2020 has been an exceptional year on many fronts, including international shipping routes. Following a first semester of deadlock, China has dominated global exchanges in the second half of 2020. Hence, the lockdowns in several European countries during this period has increased foreign demand for Chinese goods, including electronic devices and house appliances.
Shipping is the most environmentally friendly form of freight transportation. Even so, its greenhouse gas (GHG) emissions amount to 2.5 percent of global emissions. Yet shipping-engine and fuel technologies have not seen major innovation since the shift from steam power to the combustion engine more than 60 years ago.
Ports have always been the backbone of the development of coastal nations. Since ancient times, port economies have allowed countries to encounter new cultures, expand trade, acquire new resources and manufactured goods and improve the overall efficiency of their productive systems. And, above all, ports and maritime transport inaugurated global trade and the creation of international value chains.
The torching of Chinese-financed factories in an industrial township of Yangon, on 14 March, signaled the first outburst of violence, linked to the current anti-coup demonstrations, directly targeting Chinese economic interests in the country.
During his presidential campaign, Joe Biden heralded climate change as one of his four priorities along with fighting the Coronavirus, economic recovery, and racial equality. For the first time, climate change featured as a key priority in a Presidential race.
In the first few weeks of his mandate, Biden proved he intended to stick to his commitments since, hours after his inauguration, he re-entered the United States in the Paris Agreement, which was abandoned by Donald Trump in 2017.
Ten years after the 2011 uprising and six years since the civil war outbreak in 2015, Yemen’s main, “old” political parties, the General People’s Congress (GPC) and Islah, are coping with a fragmented and deeply transformed country. On identity and alliance-making, Yemen’s political structure is traditionally marked by fluidity and pragmatism.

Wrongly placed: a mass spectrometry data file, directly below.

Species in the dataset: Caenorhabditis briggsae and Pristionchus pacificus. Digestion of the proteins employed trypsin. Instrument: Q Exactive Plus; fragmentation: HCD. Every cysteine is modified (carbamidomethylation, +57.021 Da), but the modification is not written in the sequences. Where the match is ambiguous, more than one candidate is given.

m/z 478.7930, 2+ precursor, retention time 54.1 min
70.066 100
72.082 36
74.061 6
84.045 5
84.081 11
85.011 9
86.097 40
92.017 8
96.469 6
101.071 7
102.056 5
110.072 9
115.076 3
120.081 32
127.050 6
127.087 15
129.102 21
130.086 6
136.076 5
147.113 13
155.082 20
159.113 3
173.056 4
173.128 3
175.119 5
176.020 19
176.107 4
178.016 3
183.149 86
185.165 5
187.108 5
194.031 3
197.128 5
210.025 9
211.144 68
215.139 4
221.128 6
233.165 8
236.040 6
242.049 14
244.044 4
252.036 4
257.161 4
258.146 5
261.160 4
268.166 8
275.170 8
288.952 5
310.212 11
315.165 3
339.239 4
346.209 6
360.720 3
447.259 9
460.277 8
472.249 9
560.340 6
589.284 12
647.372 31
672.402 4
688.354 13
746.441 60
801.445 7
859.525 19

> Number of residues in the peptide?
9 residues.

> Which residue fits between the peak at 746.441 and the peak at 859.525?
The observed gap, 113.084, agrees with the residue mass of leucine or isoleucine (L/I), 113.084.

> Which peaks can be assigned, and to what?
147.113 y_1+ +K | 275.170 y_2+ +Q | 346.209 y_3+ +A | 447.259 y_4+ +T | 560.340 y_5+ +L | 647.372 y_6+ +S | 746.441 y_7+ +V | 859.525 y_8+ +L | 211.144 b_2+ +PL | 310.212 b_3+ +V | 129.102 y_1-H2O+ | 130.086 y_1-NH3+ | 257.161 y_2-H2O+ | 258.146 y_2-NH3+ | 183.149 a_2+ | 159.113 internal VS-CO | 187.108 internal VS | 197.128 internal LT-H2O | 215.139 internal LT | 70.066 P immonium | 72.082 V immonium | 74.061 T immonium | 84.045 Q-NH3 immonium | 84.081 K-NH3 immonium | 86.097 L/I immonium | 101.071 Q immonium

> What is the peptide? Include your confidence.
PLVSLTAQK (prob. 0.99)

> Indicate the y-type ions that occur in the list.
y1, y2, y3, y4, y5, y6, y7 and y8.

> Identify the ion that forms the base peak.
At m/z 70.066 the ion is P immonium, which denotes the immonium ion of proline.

The Houthi Movement, known officially as Ansar Allah, is a Zaydi revivalist movement that takes its name from its eponymous founder, Hussein al-Houthi. Leadership of the movement remains in the hands of the al-Houthi family and especially Abd al-Malik al-Houthi.
The 2011 Yemeni uprising opened up new political spaces of contention against the existing structures of power.
The past decade has witnessed the gradual destruction of Yemen’s pre-war power structures and the rise of new political forces. Perhaps no faction, not even the Huthis who control much of the northern highlands, better exemplifies these new networks than the pro-independence Southern Transitional Council (STC).
Italy’s new Prime Minister Draghi has made it clear that his government will be reformist and pro-European. In his remarks to Parliament when seeking a vote of confidence he laid out his government’s intention to focus on the structural issues that have dogged Italy’s economy over the last two decades.